Hi-tech recycling plant to be built in Hagerstown

October 28, 1994|By Greg Tasker | Greg Tasker,Western Maryland Bureau of The Sun

HAGERSTOWN -- Ground was broken yesterday for a $200 million waste-paper recycling plant heralded as the largest capital project in the history of this Western Maryland city.

The 200,000-square-foot plant, billed as state-of-the-art, is being built by the Black Clawson Co. of New York and will produce high-quality recycled paper pulp when it is completed in about 18 months, said Carl Landegger, company chairman.

"We are building a paper recycling plant on the cutting edge of scientific technology. It will be the most efficient, environmentally friendly recycling plant in the world," Mr. Landegger asserted before an audience of about 130 people who included federal and state officials, Western Maryland lawmakers, Washington County commissioners, Hagerstown officials and representatives of U.S. paper companies.

More than 250 jobs will be created during construction, company and local officials said. After it is operating, the plant will provide 90 full-time and 10 part-time jobs, with full-time salaries ranging from about $20,000 a year to $45,000 a year.

"Clearly, it's a big project for Hagerstown, but also for the state HTC of Maryland," said Hagerstown Mayor Steven T. Sager. "It strengthens a strong economy and further diversifies a diversified economy that we have."

Work on the plant is beginning at a boom time for the recycling industry, which had languished during the past few years. Both the resurgent U.S. economy and demand for paper from small industrialized nations such as Korea and Taiwan have driven prices up, both for scrap paper and finished products.

In addition, the market for recycled paper has grown because many states have laws requiring government agencies to buy paper made of recycled fibers and requiring newspapers to use recycled paper.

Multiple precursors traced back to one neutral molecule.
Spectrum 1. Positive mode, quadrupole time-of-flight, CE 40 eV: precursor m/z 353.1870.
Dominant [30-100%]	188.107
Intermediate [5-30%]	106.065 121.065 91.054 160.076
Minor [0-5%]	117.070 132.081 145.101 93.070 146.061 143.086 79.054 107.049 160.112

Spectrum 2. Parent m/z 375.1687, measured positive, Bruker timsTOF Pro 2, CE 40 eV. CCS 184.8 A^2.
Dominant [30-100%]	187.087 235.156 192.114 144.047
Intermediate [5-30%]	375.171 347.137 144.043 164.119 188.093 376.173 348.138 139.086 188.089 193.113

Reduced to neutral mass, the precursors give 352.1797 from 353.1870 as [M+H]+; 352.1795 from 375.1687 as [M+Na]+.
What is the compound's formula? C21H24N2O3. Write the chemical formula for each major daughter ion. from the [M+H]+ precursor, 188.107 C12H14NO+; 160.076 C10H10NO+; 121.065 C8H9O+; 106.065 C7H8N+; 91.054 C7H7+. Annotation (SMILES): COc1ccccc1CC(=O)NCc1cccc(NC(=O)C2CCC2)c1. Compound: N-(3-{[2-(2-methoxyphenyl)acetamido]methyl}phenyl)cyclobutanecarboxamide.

Indeed, said Mr. Landegger, demand is outpacing supply.

The plant, to be called First Urban Fiber, is the "most advanced paper recycling plant in the world," said Elizabeth A. Cotsworth, deputy director of the Office of Solid Waste of the U.S. Environmental Protection Agency. She said she was unaware of any other paper recycling plant with comparable pollution controls, including its own water treatment plant and high-tech equipment.

High-tech equipment will allow the company to produce a

commercial pulp that is 90 percent fiber and 10 percent water -- nearly identical to the virgin product. The company said its process will not use chlorine to bleach the pulp. Chlorinated compounds used in bleaching paper produce dioxins, a class of highly toxic chemicals that the EPA has been striving to reduce in the pulp and paper industries.

The plant is being built on 15 acres on the southern edge of Hagerstown, near the city's Municipal Stadium and next to a CSX rail spur. The plant will draw 5 million gallons of water each day from the adjacent Antietam Creek and return all but about 10 percent of the water after it has been filtered and cleaned by the company's 60,000-square-foot water treatment plant, officials said.

The project has been in the works for about three years. The Maryland Energy Financing Administration sold $159.8 million in tax-exempt revenue bonds to finance the facility and the company's partners contributed about $40 million to the project.

The privately held Black Clawson Co. describes itself as one of the world's largest designers and manufacturers of machinery used in paper preparation, pulp mills and waste-paper recycling.

Black Clawson's affiliates operate smaller pulp mills in Canada and Alabama. The Hagerstown plant will be the company's largest.

The company said it chose Hagerstown after a search that included an area stretching from New York City to about 100 miles south of Washington. "The local political establishment here made us feel more welcome than anybody else did," Mr. Landegger said.

Black Clawson's partners in the venture are Simons Engineering Inc. of Canada; a Canadian division of Guy F. Atkinson Co.; and Sea Crest Industries, a civil, structural and architectural contractor.

Pencor Inc., a Baltimore-based environmental project development firm, was instrumental in the plant's conception and development.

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